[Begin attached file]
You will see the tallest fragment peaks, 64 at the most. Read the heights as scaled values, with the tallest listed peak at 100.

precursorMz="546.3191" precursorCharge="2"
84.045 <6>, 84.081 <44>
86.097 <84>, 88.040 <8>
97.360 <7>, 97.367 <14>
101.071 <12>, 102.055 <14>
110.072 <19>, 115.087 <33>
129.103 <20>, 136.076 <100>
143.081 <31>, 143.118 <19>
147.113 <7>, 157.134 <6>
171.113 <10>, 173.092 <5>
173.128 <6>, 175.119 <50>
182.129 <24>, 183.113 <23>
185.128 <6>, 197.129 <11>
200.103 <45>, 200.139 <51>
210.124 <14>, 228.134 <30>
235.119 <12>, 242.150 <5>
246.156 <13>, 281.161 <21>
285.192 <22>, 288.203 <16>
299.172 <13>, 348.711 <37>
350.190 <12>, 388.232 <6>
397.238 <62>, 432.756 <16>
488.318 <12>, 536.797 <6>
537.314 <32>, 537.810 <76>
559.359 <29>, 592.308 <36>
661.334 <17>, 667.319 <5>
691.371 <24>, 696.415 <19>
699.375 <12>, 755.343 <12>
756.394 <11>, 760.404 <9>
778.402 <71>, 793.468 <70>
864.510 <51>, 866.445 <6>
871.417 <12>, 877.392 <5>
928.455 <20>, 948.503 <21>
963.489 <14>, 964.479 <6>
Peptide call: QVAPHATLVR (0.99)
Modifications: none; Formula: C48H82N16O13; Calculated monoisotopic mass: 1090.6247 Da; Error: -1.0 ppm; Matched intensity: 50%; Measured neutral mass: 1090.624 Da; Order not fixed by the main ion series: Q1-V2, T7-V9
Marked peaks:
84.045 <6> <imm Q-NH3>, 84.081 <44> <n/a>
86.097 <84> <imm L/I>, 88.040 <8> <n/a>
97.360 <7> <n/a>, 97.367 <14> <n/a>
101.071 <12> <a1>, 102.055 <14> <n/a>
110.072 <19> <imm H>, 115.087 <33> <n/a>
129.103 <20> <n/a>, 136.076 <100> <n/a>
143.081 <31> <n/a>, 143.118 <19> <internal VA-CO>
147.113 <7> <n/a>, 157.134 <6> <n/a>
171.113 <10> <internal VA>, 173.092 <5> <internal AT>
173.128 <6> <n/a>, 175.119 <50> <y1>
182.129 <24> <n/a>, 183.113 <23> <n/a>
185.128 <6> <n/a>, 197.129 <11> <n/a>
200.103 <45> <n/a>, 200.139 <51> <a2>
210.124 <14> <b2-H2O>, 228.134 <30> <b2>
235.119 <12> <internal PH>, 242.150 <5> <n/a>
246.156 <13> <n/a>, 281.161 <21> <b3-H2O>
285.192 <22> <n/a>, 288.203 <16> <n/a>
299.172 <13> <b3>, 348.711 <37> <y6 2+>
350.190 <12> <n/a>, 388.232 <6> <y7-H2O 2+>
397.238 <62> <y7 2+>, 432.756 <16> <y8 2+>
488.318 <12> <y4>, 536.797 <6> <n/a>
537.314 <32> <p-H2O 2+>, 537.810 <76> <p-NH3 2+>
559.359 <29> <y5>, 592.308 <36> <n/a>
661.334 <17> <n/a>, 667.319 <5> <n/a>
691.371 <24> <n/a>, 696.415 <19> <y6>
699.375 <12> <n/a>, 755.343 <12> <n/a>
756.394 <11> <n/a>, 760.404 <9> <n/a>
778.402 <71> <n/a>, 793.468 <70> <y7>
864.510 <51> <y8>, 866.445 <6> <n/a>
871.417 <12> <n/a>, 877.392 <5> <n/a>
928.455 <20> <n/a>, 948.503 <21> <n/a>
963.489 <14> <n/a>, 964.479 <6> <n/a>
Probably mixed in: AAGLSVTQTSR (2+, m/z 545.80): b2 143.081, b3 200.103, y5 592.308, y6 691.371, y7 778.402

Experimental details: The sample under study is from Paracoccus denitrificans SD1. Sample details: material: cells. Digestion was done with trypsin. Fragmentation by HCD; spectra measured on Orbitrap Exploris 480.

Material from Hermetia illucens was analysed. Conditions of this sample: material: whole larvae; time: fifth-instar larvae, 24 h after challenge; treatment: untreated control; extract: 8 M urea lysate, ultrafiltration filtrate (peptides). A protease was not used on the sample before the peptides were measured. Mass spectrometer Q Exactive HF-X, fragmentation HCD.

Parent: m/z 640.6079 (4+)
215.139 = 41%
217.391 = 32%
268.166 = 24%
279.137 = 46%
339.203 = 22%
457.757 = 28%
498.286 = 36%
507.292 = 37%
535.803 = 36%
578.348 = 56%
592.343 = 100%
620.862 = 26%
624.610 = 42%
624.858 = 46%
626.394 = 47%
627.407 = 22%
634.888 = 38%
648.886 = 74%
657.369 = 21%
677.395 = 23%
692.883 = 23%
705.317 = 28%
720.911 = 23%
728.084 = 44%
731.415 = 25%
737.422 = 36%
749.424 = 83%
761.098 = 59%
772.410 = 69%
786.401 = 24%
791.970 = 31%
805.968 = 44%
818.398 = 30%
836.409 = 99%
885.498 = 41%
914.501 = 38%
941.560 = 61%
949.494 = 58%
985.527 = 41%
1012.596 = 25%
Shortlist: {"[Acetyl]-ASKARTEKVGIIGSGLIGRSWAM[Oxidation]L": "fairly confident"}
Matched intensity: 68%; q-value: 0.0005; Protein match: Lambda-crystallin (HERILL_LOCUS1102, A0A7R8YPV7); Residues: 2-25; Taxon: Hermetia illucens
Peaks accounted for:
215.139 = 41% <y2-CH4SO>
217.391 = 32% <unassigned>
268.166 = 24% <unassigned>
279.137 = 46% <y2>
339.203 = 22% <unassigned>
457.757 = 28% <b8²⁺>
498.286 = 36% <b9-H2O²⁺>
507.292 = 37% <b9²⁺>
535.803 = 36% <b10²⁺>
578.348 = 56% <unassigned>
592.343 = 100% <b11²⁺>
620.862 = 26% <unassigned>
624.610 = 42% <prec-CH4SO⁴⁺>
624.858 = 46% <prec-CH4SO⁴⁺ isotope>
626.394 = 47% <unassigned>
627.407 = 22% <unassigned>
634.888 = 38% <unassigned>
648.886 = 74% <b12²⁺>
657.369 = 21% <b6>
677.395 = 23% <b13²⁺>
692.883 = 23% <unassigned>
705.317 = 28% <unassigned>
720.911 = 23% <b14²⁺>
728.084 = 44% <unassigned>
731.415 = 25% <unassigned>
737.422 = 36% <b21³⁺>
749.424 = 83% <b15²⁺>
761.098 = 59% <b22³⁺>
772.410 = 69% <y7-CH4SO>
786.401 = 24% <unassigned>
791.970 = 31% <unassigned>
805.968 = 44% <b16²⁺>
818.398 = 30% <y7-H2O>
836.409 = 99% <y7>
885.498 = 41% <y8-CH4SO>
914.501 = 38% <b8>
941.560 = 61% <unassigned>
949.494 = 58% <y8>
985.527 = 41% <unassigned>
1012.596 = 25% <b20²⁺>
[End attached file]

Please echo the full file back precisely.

You will see the tallest fragment peaks, 64 at the most. Read the heights as scaled values, with the tallest listed peak at 100.

precursorMz="546.3191" precursorCharge="2"
84.045 <6>, 84.081 <44>
86.097 <84>, 88.040 <8>
97.360 <7>, 97.367 <14>
101.071 <12>, 102.055 <14>
110.072 <19>, 115.087 <33>
129.103 <20>, 136.076 <100>
143.081 <31>, 143.118 <19>
147.113 <7>, 157.134 <6>
171.113 <10>, 173.092 <5>
173.128 <6>, 175.119 <50>
182.129 <24>, 183.113 <23>
185.128 <6>, 197.129 <11>
200.103 <45>, 200.139 <51>
210.124 <14>, 228.134 <30>
235.119 <12>, 242.150 <5>
246.156 <13>, 281.161 <21>
285.192 <22>, 288.203 <16>
299.172 <13>, 348.711 <37>
350.190 <12>, 388.232 <6>
397.238 <62>, 432.756 <16>
488.318 <12>, 536.797 <6>
537.314 <32>, 537.810 <76>
559.359 <29>, 592.308 <36>
661.334 <17>, 667.319 <5>
691.371 <24>, 696.415 <19>
699.375 <12>, 755.343 <12>
756.394 <11>, 760.404 <9>
778.402 <71>, 793.468 <70>
864.510 <51>, 866.445 <6>
871.417 <12>, 877.392 <5>
928.455 <20>, 948.503 <21>
963.489 <14>, 964.479 <6>
Peptide call: QVAPHATLVR (0.99)
Modifications: none; Formula: C48H82N16O13; Calculated monoisotopic mass: 1090.6247 Da; Error: -1.0 ppm; Matched intensity: 50%; Measured neutral mass: 1090.624 Da; Order not fixed by the main ion series: Q1-V2, T7-V9
Marked peaks:
84.045 <6> <imm Q-NH3>, 84.081 <44> <n/a>
86.097 <84> <imm L/I>, 88.040 <8> <n/a>
97.360 <7> <n/a>, 97.367 <14> <n/a>
101.071 <12> <a1>, 102.055 <14> <n/a>
110.072 <19> <imm H>, 115.087 <33> <n/a>
129.103 <20> <n/a>, 136.076 <100> <n/a>
143.081 <31> <n/a>, 143.118 <19> <internal VA-CO>
147.113 <7> <n/a>, 157.134 <6> <n/a>
171.113 <10> <internal VA>, 173.092 <5> <internal AT>
173.128 <6> <n/a>, 175.119 <50> <y1>
182.129 <24> <n/a>, 183.113 <23> <n/a>
185.128 <6> <n/a>, 197.129 <11> <n/a>
200.103 <45> <n/a>, 200.139 <51> <a2>
210.124 <14> <b2-H2O>, 228.134 <30> <b2>
235.119 <12> <internal PH>, 242.150 <5> <n/a>
246.156 <13> <n/a>, 281.161 <21> <b3-H2O>
285.192 <22> <n/a>, 288.203 <16> <n/a>
299.172 <13> <b3>, 348.711 <37> <y6 2+>
350.190 <12> <n/a>, 388.232 <6> <y7-H2O 2+>
397.238 <62> <y7 2+>, 432.756 <16> <y8 2+>
488.318 <12> <y4>, 536.797 <6> <n/a>
537.314 <32> <p-H2O 2+>, 537.810 <76> <p-NH3 2+>
559.359 <29> <y5>, 592.308 <36> <n/a>
661.334 <17> <n/a>, 667.319 <5> <n/a>
691.371 <24> <n/a>, 696.415 <19> <y6>
699.375 <12> <n/a>, 755.343 <12> <n/a>
756.394 <11> <n/a>, 760.404 <9> <n/a>
778.402 <71> <n/a>, 793.468 <70> <y7>
864.510 <51> <y8>, 866.445 <6> <n/a>
871.417 <12> <n/a>, 877.392 <5> <n/a>
928.455 <20> <n/a>, 948.503 <21> <n/a>
963.489 <14> <n/a>, 964.479 <6> <n/a>
Probably mixed in: AAGLSVTQTSR (2+, m/z 545.80): b2 143.081, b3 200.103, y5 592.308, y6 691.371, y7 778.402

Experimental details: The sample under study is from Paracoccus denitrificans SD1. Sample details: material: cells. Digestion was done with trypsin. Fragmentation by HCD; spectra measured on Orbitrap Exploris 480.

Material from Hermetia illucens was analysed. Conditions of this sample: material: whole larvae; time: fifth-instar larvae, 24 h after challenge; treatment: untreated control; extract: 8 M urea lysate, ultrafiltration filtrate (peptides). A protease was not used on the sample before the peptides were measured. Mass spectrometer Q Exactive HF-X, fragmentation HCD.

Parent: m/z 640.6079 (4+)
215.139 = 41%
217.391 = 32%
268.166 = 24%
279.137 = 46%
339.203 = 22%
457.757 = 28%
498.286 = 36%
507.292 = 37%
535.803 = 36%
578.348 = 56%
592.343 = 100%
620.862 = 26%
624.610 = 42%
624.858 = 46%
626.394 = 47%
627.407 = 22%
634.888 = 38%
648.886 = 74%
657.369 = 21%
677.395 = 23%
692.883 = 23%
705.317 = 28%
720.911 = 23%
728.084 = 44%
731.415 = 25%
737.422 = 36%
749.424 = 83%
761.098 = 59%
772.410 = 69%
786.401 = 24%
791.970 = 31%
805.968 = 44%
818.398 = 30%
836.409 = 99%
885.498 = 41%
914.501 = 38%
941.560 = 61%
949.494 = 58%
985.527 = 41%
1012.596 = 25%
Shortlist: {"[Acetyl]-ASKARTEKVGIIGSGLIGRSWAM[Oxidation]L": "fairly confident"}
Matched intensity: 68%; q-value: 0.0005; Protein match: Lambda-crystallin (HERILL_LOCUS1102, A0A7R8YPV7); Residues: 2-25; Taxon: Hermetia illucens
Peaks accounted for:
215.139 = 41% <y2-CH4SO>
217.391 = 32% <unassigned>
268.166 = 24% <unassigned>
279.137 = 46% <y2>
339.203 = 22% <unassigned>
457.757 = 28% <b8²⁺>
498.286 = 36% <b9-H2O²⁺>
507.292 = 37% <b9²⁺>
535.803 = 36% <b10²⁺>
578.348 = 56% <unassigned>
592.343 = 100% <b11²⁺>
620.862 = 26% <unassigned>
624.610 = 42% <prec-CH4SO⁴⁺>
624.858 = 46% <prec-CH4SO⁴⁺ isotope>
626.394 = 47% <unassigned>
627.407 = 22% <unassigned>
634.888 = 38% <unassigned>
648.886 = 74% <b12²⁺>
657.369 = 21% <b6>
677.395 = 23% <b13²⁺>
692.883 = 23% <unassigned>
705.317 = 28% <unassigned>
720.911 = 23% <b14²⁺>
728.084 = 44% <unassigned>
731.415 = 25% <unassigned>
737.422 = 36% <b21³⁺>
749.424 = 83% <b15²⁺>
761.098 = 59% <b22³⁺>
772.410 = 69% <y7-CH4SO>
786.401 = 24% <unassigned>
791.970 = 31% <unassigned>
805.968 = 44% <b16²⁺>
818.398 = 30% <y7-H2O>
836.409 = 99% <y7>
885.498 = 41% <y8-CH4SO>
914.501 = 38% <b8>
941.560 = 61% <unassigned>
949.494 = 58% <y8>
985.527 = 41% <unassigned>
1012.596 = 25% <b20²⁺>